The Desensitization Dilemma 

In an age defined by universal digital connectivity, the instantaneous, frequent broadcasts of violence and traumatic events are leaving many viewers desensitized. Illustration by Anna Iorfino/The Daily Campus.

In an age defined by universal digital connectivity, the instantaneous, frequent broadcasts of violence and traumatic events are leaving many viewers — including youth — desensitized. The degree of desensitization varies among people, but according to psychologist Anita Gadhia-Smith, “With the frequency of shootings and terror attacks there is a sense of anxiety that’s building in people, a sense of vulnerability and powerlessness.” People are so bombarded by traumatic events that they start to lose their emotional significance to avoid constant near-crippling anxiety.  

Social media’s impact is a major element. A team of researchers at the University of Bradford in England presented compelling evidence, revealing that exposure to violent imagery on platforms like social media can lead to symptoms akin to post-traumatic stress disorder (PTSD). A steady stream of troubling events not only heightens anxiety levels, but also engenders desensitization that can persist until individuals, tragically, find themselves ensnared as victims.  

This is very prevalent in the education system, particularly regarding school violence incidents. Students are losing their ability to care. Because of frequent coverage of school violence (even while schools remain, in general, among the safest places for youth) from K-12 to college and university campuses, the general student population is inhibited in trying to solve a problem. The detachment is as much a survival tactic as it is defeat.  

The phenomenon of “emotional numbing” emerges as a coping mechanism, according to the Bradford study, providing a protective shield against the torrent of tragedies. However, this emotional numbing has mixed effects. While it offers respite from immediate distress and anxiety, it potentially renders a person less likely to respond effectively when confronted with a genuine threat. Moreover, there is a risk of gradual erosion of empathy, further contributing to the societal challenges we face.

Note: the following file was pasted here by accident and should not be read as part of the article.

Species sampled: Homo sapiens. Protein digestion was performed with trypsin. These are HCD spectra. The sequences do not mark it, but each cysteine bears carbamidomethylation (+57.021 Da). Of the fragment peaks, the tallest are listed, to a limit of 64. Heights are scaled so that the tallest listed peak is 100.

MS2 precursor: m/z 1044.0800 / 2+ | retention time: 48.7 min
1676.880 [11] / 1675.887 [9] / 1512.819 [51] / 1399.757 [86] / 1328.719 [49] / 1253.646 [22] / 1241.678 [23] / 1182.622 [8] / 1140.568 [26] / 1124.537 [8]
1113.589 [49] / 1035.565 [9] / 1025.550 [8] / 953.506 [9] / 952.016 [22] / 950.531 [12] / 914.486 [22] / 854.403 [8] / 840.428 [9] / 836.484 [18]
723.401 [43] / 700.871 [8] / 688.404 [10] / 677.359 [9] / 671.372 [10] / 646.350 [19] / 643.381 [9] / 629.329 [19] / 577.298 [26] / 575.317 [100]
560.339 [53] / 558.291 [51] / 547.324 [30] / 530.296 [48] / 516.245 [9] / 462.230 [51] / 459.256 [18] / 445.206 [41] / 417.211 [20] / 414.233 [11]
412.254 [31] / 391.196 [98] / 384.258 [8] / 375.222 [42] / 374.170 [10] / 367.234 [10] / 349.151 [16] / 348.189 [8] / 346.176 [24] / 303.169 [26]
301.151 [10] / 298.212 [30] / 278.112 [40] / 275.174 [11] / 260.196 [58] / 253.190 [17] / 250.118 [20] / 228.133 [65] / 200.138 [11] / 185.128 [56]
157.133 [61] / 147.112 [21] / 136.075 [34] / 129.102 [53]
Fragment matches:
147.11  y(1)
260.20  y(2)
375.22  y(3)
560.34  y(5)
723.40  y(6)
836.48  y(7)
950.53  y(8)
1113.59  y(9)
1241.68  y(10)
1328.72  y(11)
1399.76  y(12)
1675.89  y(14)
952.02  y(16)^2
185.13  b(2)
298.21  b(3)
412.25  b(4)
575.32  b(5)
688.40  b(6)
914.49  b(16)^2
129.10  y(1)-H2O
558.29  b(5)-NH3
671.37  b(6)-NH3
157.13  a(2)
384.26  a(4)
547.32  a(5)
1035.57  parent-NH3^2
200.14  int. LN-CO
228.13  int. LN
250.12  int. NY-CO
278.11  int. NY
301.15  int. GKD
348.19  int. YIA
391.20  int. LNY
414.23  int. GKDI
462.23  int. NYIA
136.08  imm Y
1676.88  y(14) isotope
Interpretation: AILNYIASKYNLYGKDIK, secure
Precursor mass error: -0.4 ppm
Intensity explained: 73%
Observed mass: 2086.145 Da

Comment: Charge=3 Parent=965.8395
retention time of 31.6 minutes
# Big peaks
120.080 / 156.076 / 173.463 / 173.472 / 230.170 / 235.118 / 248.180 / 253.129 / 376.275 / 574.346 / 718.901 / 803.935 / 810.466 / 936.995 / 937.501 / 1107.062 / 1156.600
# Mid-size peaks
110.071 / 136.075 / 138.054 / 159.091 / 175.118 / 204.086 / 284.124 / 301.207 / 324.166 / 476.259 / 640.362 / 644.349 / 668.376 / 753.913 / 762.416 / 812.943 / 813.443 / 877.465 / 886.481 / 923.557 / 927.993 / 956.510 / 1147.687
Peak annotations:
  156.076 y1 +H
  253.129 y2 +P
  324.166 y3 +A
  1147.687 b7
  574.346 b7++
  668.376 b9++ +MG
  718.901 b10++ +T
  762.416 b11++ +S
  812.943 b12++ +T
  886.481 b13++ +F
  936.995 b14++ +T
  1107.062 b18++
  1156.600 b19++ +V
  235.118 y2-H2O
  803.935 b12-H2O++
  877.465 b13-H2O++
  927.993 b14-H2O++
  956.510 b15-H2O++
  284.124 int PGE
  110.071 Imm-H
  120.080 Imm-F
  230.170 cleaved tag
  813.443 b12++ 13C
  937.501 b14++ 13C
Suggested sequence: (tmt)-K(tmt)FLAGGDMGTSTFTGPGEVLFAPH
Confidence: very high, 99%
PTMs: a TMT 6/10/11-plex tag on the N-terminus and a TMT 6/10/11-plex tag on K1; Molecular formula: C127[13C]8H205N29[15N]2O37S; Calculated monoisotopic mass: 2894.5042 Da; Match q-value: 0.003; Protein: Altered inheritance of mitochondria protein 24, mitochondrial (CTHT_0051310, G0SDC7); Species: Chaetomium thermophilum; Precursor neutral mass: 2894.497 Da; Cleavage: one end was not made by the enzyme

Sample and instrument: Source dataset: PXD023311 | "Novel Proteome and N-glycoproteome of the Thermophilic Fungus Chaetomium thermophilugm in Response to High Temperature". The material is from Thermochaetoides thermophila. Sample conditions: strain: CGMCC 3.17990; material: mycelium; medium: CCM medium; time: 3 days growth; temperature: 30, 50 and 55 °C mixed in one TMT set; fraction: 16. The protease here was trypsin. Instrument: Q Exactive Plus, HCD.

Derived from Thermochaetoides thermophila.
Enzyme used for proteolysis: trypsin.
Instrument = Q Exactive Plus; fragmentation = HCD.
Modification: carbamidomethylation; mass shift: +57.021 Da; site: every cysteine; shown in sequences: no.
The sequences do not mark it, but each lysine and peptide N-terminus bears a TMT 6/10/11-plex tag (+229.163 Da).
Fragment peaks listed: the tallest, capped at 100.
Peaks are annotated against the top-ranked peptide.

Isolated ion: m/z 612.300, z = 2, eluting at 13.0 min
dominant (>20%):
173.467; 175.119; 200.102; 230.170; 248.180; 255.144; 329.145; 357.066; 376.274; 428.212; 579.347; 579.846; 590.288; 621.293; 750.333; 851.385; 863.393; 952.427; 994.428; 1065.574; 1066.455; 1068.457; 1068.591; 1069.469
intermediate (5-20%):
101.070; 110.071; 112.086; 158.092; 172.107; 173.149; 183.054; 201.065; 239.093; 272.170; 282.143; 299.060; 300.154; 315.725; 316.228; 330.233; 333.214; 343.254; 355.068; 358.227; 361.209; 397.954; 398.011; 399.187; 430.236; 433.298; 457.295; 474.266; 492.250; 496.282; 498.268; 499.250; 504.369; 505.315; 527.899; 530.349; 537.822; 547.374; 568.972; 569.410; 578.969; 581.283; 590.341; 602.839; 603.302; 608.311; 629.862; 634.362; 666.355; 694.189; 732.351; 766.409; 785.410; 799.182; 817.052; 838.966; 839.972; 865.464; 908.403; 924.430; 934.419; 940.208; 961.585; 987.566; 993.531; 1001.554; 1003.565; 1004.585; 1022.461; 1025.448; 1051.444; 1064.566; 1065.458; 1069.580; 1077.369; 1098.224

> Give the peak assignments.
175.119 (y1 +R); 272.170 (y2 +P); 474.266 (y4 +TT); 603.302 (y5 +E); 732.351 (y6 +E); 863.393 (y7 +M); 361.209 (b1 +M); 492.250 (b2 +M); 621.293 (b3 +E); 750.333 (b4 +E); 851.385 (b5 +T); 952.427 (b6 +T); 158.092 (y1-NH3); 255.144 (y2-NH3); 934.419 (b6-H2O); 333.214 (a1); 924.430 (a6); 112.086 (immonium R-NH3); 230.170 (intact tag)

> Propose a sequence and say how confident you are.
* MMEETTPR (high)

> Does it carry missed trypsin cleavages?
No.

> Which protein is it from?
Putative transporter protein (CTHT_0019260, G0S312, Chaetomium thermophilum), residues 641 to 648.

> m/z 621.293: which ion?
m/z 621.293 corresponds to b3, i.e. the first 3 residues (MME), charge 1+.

Amid threats of violence, including gun violence, students find themselves grappling not only with the actuality of traumatic events, but also with false reports, particularly those concerning shootings. The imperative to respond to these reports as if they were genuine threats can contribute to elevated cortisol levels as an emotional response. Over time, individuals adapt to this relentless barrage by developing a coping mechanism — the aforementioned emotional numbing — as a shelter from the emotional toll. 

While the precise impact of these incidents on the mental health of young people remains an evolving field of study, we do know something about the consequences of suppressing feelings of fear and anxiety. Prolonged suppression can manifest in a range of physical and mental health problems, from stomach pain and a rapid heart rate to insomnia and recurring negative thoughts. 

However, not all hope is lost. Brain plasticity, or the ability of the brain to reorganize itself, offers hope, suggesting that young people possess the inherent capability to adapt to the stress of exposure to traumatic events, managing their emotional reactions and safeguarding their psyches from negative exposure. Essentially if someone can adapt to numbing, the numbing can be reversed. Cognitive reappraisal is an effective tool that aids children, teens and young adults in reinterpreting emotionally charged situations and holds the potential to significantly contribute to positive adaptation. Experts suggest strategies to encourage this by alleviating fear without succumbing to the detrimental effects of desensitization. People of all ages, from youth to military veterans, show resilience

In a world saturated with tragedies — ranging from school shootings to global conflicts such as COVID-19, the war in Ukraine and the Israel-Palestine conflict — it becomes a formidable challenge to deeply empathize with fellow humans immersed in tragedy. Despite this overwhelming exposure, individuals can still exercise agency by making informed decisions about the information they consume and how they process it. Maintaining a sense of agency is pivotal for emotional well-being, as it provides a semblance of control over one’s actions and their consequences. The struggle with desensitization is not exclusive to any particular age group, but its impact is particularly observable in high schools, where the delicate balance between emotional resilience and vulnerability is most observable. Here on campus, we’re not far removed from those years and their vulnerabilities. 

Enduring the desensitization dilemma in the digital age requires a nuanced approach that considers the psychological mechanisms at play. By fostering a supportive environment for emotional development and understanding the delicate balance between exposure and emotional resilience, individuals, especially the youth, can navigate the complexities of the digital age without sacrificing their emotional well-being. Don’t rely unduly on your screens. Seek help and balance with friends and family. Work toward a better world.  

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